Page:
THE LEARNING ENVIRONMENT Informal learning environments that promote STEM, such as summer camps, have been shown to have positive effects on 1) students’ content knowledge, understanding, attitudes, and confidence in STEM; and 2) students’ selection of STEM majors . In order to expand the number of well-prepared students choosing to attend a university and select STEM-related majors, and ultimately STEM careers, a Texas T-STEM center conducted a two-week summer camp for high school students and provided professional development to their STEM teachers. http://www.karthividhyalaya.com/ The summer STEM camp was designed, organized, and conducted by this center at a Research 1 university in 2011. Students who participated in the Texas T-STEM center’s camp entered the 11th grade after the camp and had attended and an inner city charter school in a major metropolitan area in the southwestern United States. The school administrators selected which students attended the camp. Of the 31 attending students, 15 were female, 23 were African American, and eight were Hispanic. Half of these students were reported as at-risk and 75% were eligible for free or reduced lunch. The summer STEM camp was designed to provide students with an authentic university experience while immersing them in STEM learning. Students resided in university student housing while attending the camp and dined in the campus facilities. They were introduced to a variety of professors and visited different departments and laboratories on campus. Both graduate and undergraduate students majoring in STEM fields served as residence assistants, offering campers opportunities to learn about the life of a college student. Students had an opportunity to formally question university students about college life in an interactive panel discussion. Through conversations with admissions and financial advisors, students learned to strategize about how to enroll at the university. They also visited the university television station where they created and recorded their own television spot highlighting their camp experiences click here.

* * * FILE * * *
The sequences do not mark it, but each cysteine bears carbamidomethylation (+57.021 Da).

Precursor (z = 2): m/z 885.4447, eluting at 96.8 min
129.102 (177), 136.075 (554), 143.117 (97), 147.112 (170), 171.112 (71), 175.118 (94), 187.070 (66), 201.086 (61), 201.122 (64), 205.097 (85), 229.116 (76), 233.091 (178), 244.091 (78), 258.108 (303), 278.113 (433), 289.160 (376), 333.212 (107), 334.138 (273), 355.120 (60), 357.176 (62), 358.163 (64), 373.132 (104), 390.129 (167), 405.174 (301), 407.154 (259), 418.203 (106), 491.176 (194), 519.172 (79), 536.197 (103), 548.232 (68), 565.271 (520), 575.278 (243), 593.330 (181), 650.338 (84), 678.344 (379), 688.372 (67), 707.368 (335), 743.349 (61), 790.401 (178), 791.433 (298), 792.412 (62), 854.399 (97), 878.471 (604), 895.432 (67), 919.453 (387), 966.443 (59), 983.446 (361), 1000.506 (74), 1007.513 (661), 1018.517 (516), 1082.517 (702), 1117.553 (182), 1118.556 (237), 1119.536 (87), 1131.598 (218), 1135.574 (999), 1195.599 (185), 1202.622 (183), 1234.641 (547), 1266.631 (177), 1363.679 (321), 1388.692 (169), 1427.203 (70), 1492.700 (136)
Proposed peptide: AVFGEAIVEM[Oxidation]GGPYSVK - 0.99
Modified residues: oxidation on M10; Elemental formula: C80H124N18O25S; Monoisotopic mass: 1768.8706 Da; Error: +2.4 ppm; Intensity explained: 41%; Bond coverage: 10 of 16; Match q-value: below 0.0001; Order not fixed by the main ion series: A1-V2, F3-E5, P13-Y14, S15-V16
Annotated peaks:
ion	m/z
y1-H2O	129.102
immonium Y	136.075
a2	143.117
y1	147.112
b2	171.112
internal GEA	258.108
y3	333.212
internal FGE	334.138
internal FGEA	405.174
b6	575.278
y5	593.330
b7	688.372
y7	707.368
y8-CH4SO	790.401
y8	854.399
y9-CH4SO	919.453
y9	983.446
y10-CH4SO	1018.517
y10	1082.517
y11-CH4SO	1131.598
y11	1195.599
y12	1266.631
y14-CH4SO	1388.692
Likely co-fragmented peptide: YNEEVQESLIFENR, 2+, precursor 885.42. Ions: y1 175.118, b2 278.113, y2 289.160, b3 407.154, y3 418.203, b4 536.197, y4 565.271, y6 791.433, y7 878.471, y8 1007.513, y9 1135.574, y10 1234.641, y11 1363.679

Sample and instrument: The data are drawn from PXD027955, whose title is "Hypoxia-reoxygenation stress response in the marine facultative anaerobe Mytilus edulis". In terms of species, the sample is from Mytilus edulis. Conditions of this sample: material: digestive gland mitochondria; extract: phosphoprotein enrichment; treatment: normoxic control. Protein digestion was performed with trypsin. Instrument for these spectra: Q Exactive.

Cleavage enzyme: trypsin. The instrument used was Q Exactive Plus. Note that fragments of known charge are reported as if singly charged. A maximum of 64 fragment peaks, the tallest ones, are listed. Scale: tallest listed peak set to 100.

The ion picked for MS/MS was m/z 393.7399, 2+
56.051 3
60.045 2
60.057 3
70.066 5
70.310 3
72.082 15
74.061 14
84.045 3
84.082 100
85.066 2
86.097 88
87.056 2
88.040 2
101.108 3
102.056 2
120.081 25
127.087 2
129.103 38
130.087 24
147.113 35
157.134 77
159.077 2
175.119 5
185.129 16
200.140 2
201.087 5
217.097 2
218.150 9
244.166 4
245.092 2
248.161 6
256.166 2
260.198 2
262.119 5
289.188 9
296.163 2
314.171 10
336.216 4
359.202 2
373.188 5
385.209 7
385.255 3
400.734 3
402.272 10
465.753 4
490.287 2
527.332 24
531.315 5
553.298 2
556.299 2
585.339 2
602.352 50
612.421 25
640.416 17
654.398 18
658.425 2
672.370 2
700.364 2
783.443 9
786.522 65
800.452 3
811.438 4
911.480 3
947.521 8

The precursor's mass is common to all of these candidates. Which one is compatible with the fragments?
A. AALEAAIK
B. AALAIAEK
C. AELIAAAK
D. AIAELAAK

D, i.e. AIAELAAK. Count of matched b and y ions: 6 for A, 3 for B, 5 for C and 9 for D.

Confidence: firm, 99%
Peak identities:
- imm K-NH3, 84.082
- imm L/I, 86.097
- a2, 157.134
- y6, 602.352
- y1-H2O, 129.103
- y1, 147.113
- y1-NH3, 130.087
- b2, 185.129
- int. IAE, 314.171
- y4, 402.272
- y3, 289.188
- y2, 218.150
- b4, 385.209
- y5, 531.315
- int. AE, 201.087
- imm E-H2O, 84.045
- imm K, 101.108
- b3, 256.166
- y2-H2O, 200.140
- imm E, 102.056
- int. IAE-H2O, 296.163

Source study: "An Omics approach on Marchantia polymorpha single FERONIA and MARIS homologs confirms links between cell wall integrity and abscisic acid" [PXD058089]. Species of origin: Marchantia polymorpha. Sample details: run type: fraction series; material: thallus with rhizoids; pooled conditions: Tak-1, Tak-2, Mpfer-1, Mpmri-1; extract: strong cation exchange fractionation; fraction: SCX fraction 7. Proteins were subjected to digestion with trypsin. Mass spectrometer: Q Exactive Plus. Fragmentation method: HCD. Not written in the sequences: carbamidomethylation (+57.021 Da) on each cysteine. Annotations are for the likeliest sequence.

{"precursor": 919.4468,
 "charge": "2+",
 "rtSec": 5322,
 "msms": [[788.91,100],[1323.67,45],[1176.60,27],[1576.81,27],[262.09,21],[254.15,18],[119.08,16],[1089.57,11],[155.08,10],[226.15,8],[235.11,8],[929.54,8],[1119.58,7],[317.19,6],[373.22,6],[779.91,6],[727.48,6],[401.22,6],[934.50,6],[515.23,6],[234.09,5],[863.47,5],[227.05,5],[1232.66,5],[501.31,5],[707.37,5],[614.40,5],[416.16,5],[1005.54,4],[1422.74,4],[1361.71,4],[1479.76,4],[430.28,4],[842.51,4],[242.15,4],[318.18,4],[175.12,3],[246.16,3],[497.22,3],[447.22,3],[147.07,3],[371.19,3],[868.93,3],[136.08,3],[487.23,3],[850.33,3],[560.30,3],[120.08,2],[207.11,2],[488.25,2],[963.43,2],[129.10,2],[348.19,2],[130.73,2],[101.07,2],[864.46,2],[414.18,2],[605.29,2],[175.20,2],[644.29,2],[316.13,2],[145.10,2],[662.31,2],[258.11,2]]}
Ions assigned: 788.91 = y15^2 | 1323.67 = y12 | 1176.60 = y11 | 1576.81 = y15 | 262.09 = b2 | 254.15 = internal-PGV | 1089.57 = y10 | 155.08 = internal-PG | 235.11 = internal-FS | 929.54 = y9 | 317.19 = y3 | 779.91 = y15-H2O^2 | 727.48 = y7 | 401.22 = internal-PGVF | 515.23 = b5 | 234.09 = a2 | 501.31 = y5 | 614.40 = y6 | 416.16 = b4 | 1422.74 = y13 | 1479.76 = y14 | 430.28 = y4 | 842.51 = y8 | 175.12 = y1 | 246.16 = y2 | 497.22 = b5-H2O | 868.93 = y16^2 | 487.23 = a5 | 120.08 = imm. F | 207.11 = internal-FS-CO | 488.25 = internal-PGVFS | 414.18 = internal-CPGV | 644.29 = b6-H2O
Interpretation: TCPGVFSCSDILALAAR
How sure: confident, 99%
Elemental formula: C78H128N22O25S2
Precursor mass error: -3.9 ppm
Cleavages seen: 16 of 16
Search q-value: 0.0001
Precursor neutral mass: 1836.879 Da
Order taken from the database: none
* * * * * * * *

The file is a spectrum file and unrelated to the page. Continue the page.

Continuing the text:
During the summer STEM camp, there was an emphasis on PBL and the engineering design process. Students were able to engage in two different authentic hands-on PBL units, each with 24 contact hours of in-class time and over 10 hours of independent study time in which the students conducted additional research and journal ed. The first PBL unit was Non-Newtonian Fluid Dynamics. Students had the ill-defined task of creating silly putty, a viscous non-Newtonian fluid, which enabled them to explore and integrate physics, chemistry, and quadratic functions. They used quadratic parent functions to explain non-linear flow of silly putty made with varying concentrations of water. The well-defined outcome was an advertisement convincing others to buy their silly putty product. The second PBL centered on robotics. During this PBL unit the students had the ill-defined task of programming robots which were fitted with an array of sensors (e.g. pH, temperature, light intensity, etc.) and conducting a series of experiments on unknown substances. Students also generated hypothetical simulations of the surface of Mars that their robots were expected to navigate. The well-defined outcome was to program their robots to locate and gather the unknown substances scattered throughout the simulated Mars surface, take these samples to a laboratory, and determine their compositions. The PBLs occurred in the morning; and in the afternoon, the students received SAT preparation training for both mathematics and English. They also had opportunities to learn coding, statistics, and a foreign language. In addition to the academic experiences, students were also able to participate in other types of activities that college students typically enjoy. They visited the local water park, exercised at the university gym, went to the local theater, ice skated, bowled, and engaged in other typical recreational activities. Free time was allotted for relaxation and informal discussions with their and the resident assistants.